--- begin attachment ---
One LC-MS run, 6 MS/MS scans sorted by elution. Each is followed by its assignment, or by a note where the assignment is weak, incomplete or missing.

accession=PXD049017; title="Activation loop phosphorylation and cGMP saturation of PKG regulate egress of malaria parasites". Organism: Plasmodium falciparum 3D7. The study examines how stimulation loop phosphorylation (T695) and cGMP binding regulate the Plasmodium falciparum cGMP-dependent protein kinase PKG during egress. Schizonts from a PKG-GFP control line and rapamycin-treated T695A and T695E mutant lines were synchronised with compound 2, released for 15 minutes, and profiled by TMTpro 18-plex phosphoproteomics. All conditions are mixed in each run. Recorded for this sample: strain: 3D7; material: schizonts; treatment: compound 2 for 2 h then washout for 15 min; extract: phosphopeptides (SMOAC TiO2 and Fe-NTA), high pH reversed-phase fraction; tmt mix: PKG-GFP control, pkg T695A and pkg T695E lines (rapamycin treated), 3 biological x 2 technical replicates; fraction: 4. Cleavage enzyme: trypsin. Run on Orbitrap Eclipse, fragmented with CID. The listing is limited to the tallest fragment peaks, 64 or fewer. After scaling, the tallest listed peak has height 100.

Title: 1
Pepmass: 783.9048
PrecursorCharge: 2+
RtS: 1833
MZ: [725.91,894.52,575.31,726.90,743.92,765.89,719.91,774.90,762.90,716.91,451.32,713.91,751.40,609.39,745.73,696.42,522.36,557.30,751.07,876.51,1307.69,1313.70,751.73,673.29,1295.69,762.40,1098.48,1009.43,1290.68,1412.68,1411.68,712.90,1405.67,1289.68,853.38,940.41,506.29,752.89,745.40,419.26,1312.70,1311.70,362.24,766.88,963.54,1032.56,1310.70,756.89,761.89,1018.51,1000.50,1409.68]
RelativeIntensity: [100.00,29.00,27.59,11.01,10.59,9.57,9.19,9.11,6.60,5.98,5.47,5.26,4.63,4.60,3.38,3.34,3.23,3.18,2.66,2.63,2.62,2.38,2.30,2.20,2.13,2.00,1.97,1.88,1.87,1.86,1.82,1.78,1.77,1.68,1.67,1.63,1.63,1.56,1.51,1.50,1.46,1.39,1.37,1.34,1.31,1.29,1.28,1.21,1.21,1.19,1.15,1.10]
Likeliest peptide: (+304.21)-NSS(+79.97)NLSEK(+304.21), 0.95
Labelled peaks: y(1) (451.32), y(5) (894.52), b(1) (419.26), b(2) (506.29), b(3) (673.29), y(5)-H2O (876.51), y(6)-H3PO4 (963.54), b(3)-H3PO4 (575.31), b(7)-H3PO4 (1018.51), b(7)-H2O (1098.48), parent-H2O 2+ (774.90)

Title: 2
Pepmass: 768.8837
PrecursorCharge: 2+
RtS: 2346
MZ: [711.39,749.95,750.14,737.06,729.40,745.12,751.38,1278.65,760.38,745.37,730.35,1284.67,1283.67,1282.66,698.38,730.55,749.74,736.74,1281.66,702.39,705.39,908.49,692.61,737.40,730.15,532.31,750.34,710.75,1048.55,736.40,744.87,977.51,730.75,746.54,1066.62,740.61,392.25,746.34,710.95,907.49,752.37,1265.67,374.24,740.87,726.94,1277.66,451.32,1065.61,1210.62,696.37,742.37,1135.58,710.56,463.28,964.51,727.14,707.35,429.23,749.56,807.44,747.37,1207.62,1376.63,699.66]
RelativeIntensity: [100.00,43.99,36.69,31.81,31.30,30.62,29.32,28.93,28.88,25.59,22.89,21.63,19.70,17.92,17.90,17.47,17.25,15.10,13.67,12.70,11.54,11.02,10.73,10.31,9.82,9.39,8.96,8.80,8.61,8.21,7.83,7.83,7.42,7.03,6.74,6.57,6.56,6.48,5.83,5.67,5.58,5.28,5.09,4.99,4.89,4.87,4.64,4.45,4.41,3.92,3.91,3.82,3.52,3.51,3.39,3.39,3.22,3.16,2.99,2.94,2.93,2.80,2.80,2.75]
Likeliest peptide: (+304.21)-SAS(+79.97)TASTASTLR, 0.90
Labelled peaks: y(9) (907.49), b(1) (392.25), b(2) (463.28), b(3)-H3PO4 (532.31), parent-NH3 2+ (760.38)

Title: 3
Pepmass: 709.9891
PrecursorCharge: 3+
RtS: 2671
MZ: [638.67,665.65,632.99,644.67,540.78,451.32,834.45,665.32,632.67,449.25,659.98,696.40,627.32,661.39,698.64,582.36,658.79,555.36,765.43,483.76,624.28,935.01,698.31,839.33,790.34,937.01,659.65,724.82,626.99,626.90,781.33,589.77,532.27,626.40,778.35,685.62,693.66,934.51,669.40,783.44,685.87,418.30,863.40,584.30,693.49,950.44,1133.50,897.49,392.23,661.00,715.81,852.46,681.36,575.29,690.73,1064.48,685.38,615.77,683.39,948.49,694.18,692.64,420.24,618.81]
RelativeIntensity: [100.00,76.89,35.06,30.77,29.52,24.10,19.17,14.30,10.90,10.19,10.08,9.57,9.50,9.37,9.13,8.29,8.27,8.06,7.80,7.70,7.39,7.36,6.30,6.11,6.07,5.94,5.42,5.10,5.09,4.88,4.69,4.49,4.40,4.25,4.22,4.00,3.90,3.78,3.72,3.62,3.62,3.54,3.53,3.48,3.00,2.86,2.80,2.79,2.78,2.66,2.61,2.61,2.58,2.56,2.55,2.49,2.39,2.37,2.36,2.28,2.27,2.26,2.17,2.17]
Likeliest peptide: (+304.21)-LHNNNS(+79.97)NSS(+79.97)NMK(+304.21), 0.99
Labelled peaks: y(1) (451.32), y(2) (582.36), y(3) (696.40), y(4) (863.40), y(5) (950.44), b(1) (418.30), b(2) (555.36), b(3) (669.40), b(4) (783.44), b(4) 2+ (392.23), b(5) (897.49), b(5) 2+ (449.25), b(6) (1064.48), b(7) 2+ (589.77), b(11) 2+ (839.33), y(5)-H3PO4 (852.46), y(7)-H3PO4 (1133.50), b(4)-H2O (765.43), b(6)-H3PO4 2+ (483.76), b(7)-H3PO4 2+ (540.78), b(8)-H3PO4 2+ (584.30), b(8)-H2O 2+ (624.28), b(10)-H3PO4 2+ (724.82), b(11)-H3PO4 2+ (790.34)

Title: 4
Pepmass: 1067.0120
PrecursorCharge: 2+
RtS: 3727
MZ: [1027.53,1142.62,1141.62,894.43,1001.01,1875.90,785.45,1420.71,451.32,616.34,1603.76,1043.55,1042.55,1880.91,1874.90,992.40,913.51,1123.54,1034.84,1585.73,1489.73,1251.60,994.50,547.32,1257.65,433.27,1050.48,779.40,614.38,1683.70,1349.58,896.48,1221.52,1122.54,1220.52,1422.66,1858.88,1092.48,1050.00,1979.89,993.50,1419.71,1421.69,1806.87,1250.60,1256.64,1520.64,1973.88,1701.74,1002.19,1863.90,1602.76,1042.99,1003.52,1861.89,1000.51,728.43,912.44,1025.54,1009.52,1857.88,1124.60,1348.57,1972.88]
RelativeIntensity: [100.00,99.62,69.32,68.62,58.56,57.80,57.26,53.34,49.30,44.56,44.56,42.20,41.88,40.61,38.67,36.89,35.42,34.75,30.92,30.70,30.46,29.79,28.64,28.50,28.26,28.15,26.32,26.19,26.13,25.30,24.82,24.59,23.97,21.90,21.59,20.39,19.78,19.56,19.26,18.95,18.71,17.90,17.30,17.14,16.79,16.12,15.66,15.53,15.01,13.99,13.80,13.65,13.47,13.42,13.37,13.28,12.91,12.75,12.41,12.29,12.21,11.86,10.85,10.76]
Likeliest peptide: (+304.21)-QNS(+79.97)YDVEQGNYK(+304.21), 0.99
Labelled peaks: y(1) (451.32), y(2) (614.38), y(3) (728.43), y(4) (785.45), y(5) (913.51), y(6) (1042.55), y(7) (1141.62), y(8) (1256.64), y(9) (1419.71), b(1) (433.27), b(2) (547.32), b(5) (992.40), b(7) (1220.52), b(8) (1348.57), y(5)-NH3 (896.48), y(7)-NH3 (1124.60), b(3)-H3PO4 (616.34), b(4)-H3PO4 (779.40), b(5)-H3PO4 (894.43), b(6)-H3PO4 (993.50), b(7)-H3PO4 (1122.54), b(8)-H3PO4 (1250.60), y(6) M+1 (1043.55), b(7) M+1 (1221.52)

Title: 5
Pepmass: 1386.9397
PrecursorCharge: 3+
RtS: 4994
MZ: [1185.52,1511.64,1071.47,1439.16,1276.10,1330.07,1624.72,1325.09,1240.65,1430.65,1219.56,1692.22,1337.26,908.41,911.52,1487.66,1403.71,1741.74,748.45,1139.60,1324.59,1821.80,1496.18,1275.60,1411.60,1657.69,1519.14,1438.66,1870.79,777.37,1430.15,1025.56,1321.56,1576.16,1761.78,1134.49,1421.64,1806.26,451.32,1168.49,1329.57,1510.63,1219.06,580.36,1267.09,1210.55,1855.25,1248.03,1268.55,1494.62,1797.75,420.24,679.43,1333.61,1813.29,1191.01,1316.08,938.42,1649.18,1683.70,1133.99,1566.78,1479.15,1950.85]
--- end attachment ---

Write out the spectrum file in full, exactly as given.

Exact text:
One LC-MS run, 6 MS/MS scans sorted by elution. Each is followed by its assignment, or by a note where the assignment is weak, incomplete or missing.

accession=PXD049017; title="Activation loop phosphorylation and cGMP saturation of PKG regulate egress of malaria parasites". Organism: Plasmodium falciparum 3D7. The study examines how stimulation loop phosphorylation (T695) and cGMP binding regulate the Plasmodium falciparum cGMP-dependent protein kinase PKG during egress. Schizonts from a PKG-GFP control line and rapamycin-treated T695A and T695E mutant lines were synchronised with compound 2, released for 15 minutes, and profiled by TMTpro 18-plex phosphoproteomics. All conditions are mixed in each run. Recorded for this sample: strain: 3D7; material: schizonts; treatment: compound 2 for 2 h then washout for 15 min; extract: phosphopeptides (SMOAC TiO2 and Fe-NTA), high pH reversed-phase fraction; tmt mix: PKG-GFP control, pkg T695A and pkg T695E lines (rapamycin treated), 3 biological x 2 technical replicates; fraction: 4. Cleavage enzyme: trypsin. Run on Orbitrap Eclipse, fragmented with CID. The listing is limited to the tallest fragment peaks, 64 or fewer. After scaling, the tallest listed peak has height 100.

Title: 1
Pepmass: 783.9048
PrecursorCharge: 2+
RtS: 1833
MZ: [725.91,894.52,575.31,726.90,743.92,765.89,719.91,774.90,762.90,716.91,451.32,713.91,751.40,609.39,745.73,696.42,522.36,557.30,751.07,876.51,1307.69,1313.70,751.73,673.29,1295.69,762.40,1098.48,1009.43,1290.68,1412.68,1411.68,712.90,1405.67,1289.68,853.38,940.41,506.29,752.89,745.40,419.26,1312.70,1311.70,362.24,766.88,963.54,1032.56,1310.70,756.89,761.89,1018.51,1000.50,1409.68]
RelativeIntensity: [100.00,29.00,27.59,11.01,10.59,9.57,9.19,9.11,6.60,5.98,5.47,5.26,4.63,4.60,3.38,3.34,3.23,3.18,2.66,2.63,2.62,2.38,2.30,2.20,2.13,2.00,1.97,1.88,1.87,1.86,1.82,1.78,1.77,1.68,1.67,1.63,1.63,1.56,1.51,1.50,1.46,1.39,1.37,1.34,1.31,1.29,1.28,1.21,1.21,1.19,1.15,1.10]
Likeliest peptide: (+304.21)-NSS(+79.97)NLSEK(+304.21), 0.95
Labelled peaks: y(1) (451.32), y(5) (894.52), b(1) (419.26), b(2) (506.29), b(3) (673.29), y(5)-H2O (876.51), y(6)-H3PO4 (963.54), b(3)-H3PO4 (575.31), b(7)-H3PO4 (1018.51), b(7)-H2O (1098.48), parent-H2O 2+ (774.90)

Title: 2
Pepmass: 768.8837
PrecursorCharge: 2+
RtS: 2346
MZ: [711.39,749.95,750.14,737.06,729.40,745.12,751.38,1278.65,760.38,745.37,730.35,1284.67,1283.67,1282.66,698.38,730.55,749.74,736.74,1281.66,702.39,705.39,908.49,692.61,737.40,730.15,532.31,750.34,710.75,1048.55,736.40,744.87,977.51,730.75,746.54,1066.62,740.61,392.25,746.34,710.95,907.49,752.37,1265.67,374.24,740.87,726.94,1277.66,451.32,1065.61,1210.62,696.37,742.37,1135.58,710.56,463.28,964.51,727.14,707.35,429.23,749.56,807.44,747.37,1207.62,1376.63,699.66]
RelativeIntensity: [100.00,43.99,36.69,31.81,31.30,30.62,29.32,28.93,28.88,25.59,22.89,21.63,19.70,17.92,17.90,17.47,17.25,15.10,13.67,12.70,11.54,11.02,10.73,10.31,9.82,9.39,8.96,8.80,8.61,8.21,7.83,7.83,7.42,7.03,6.74,6.57,6.56,6.48,5.83,5.67,5.58,5.28,5.09,4.99,4.89,4.87,4.64,4.45,4.41,3.92,3.91,3.82,3.52,3.51,3.39,3.39,3.22,3.16,2.99,2.94,2.93,2.80,2.80,2.75]
Likeliest peptide: (+304.21)-SAS(+79.97)TASTASTLR, 0.90
Labelled peaks: y(9) (907.49), b(1) (392.25), b(2) (463.28), b(3)-H3PO4 (532.31), parent-NH3 2+ (760.38)

Title: 3
Pepmass: 709.9891
PrecursorCharge: 3+
RtS: 2671
MZ: [638.67,665.65,632.99,644.67,540.78,451.32,834.45,665.32,632.67,449.25,659.98,696.40,627.32,661.39,698.64,582.36,658.79,555.36,765.43,483.76,624.28,935.01,698.31,839.33,790.34,937.01,659.65,724.82,626.99,626.90,781.33,589.77,532.27,626.40,778.35,685.62,693.66,934.51,669.40,783.44,685.87,418.30,863.40,584.30,693.49,950.44,1133.50,897.49,392.23,661.00,715.81,852.46,681.36,575.29,690.73,1064.48,685.38,615.77,683.39,948.49,694.18,692.64,420.24,618.81]
RelativeIntensity: [100.00,76.89,35.06,30.77,29.52,24.10,19.17,14.30,10.90,10.19,10.08,9.57,9.50,9.37,9.13,8.29,8.27,8.06,7.80,7.70,7.39,7.36,6.30,6.11,6.07,5.94,5.42,5.10,5.09,4.88,4.69,4.49,4.40,4.25,4.22,4.00,3.90,3.78,3.72,3.62,3.62,3.54,3.53,3.48,3.00,2.86,2.80,2.79,2.78,2.66,2.61,2.61,2.58,2.56,2.55,2.49,2.39,2.37,2.36,2.28,2.27,2.26,2.17,2.17]
Likeliest peptide: (+304.21)-LHNNNS(+79.97)NSS(+79.97)NMK(+304.21), 0.99
Labelled peaks: y(1) (451.32), y(2) (582.36), y(3) (696.40), y(4) (863.40), y(5) (950.44), b(1) (418.30), b(2) (555.36), b(3) (669.40), b(4) (783.44), b(4) 2+ (392.23), b(5) (897.49), b(5) 2+ (449.25), b(6) (1064.48), b(7) 2+ (589.77), b(11) 2+ (839.33), y(5)-H3PO4 (852.46), y(7)-H3PO4 (1133.50), b(4)-H2O (765.43), b(6)-H3PO4 2+ (483.76), b(7)-H3PO4 2+ (540.78), b(8)-H3PO4 2+ (584.30), b(8)-H2O 2+ (624.28), b(10)-H3PO4 2+ (724.82), b(11)-H3PO4 2+ (790.34)

Title: 4
Pepmass: 1067.0120
PrecursorCharge: 2+
RtS: 3727
MZ: [1027.53,1142.62,1141.62,894.43,1001.01,1875.90,785.45,1420.71,451.32,616.34,1603.76,1043.55,1042.55,1880.91,1874.90,992.40,913.51,1123.54,1034.84,1585.73,1489.73,1251.60,994.50,547.32,1257.65,433.27,1050.48,779.40,614.38,1683.70,1349.58,896.48,1221.52,1122.54,1220.52,1422.66,1858.88,1092.48,1050.00,1979.89,993.50,1419.71,1421.69,1806.87,1250.60,1256.64,1520.64,1973.88,1701.74,1002.19,1863.90,1602.76,1042.99,1003.52,1861.89,1000.51,728.43,912.44,1025.54,1009.52,1857.88,1124.60,1348.57,1972.88]
RelativeIntensity: [100.00,99.62,69.32,68.62,58.56,57.80,57.26,53.34,49.30,44.56,44.56,42.20,41.88,40.61,38.67,36.89,35.42,34.75,30.92,30.70,30.46,29.79,28.64,28.50,28.26,28.15,26.32,26.19,26.13,25.30,24.82,24.59,23.97,21.90,21.59,20.39,19.78,19.56,19.26,18.95,18.71,17.90,17.30,17.14,16.79,16.12,15.66,15.53,15.01,13.99,13.80,13.65,13.47,13.42,13.37,13.28,12.91,12.75,12.41,12.29,12.21,11.86,10.85,10.76]
Likeliest peptide: (+304.21)-QNS(+79.97)YDVEQGNYK(+304.21), 0.99
Labelled peaks: y(1) (451.32), y(2) (614.38), y(3) (728.43), y(4) (785.45), y(5) (913.51), y(6) (1042.55), y(7) (1141.62), y(8) (1256.64), y(9) (1419.71), b(1) (433.27), b(2) (547.32), b(5) (992.40), b(7) (1220.52), b(8) (1348.57), y(5)-NH3 (896.48), y(7)-NH3 (1124.60), b(3)-H3PO4 (616.34), b(4)-H3PO4 (779.40), b(5)-H3PO4 (894.43), b(6)-H3PO4 (993.50), b(7)-H3PO4 (1122.54), b(8)-H3PO4 (1250.60), y(6) M+1 (1043.55), b(7) M+1 (1221.52)

Title: 5
Pepmass: 1386.9397
PrecursorCharge: 3+
RtS: 4994
MZ: [1185.52,1511.64,1071.47,1439.16,1276.10,1330.07,1624.72,1325.09,1240.65,1430.65,1219.56,1692.22,1337.26,908.41,911.52,1487.66,1403.71,1741.74,748.45,1139.60,1324.59,1821.80,1496.18,1275.60,1411.60,1657.69,1519.14,1438.66,1870.79,777.37,1430.15,1025.56,1321.56,1576.16,1761.78,1134.49,1421.64,1806.26,451.32,1168.49,1329.57,1510.63,1219.06,580.36,1267.09,1210.55,1855.25,1248.03,1268.55,1494.62,1797.75,420.24,679.43,1333.61,1813.29,1191.01,1316.08,938.42,1649.18,1683.70,1133.99,1566.78,1479.15,1950.85]